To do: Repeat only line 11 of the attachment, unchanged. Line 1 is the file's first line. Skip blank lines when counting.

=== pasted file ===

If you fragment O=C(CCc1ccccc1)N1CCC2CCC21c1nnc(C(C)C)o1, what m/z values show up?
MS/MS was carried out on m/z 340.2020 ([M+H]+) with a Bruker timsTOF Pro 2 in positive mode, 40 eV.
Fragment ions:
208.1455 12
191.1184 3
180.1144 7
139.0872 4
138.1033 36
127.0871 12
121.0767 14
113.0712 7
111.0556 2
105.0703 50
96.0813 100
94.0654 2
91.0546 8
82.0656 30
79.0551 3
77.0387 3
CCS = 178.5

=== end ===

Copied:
113.0712 7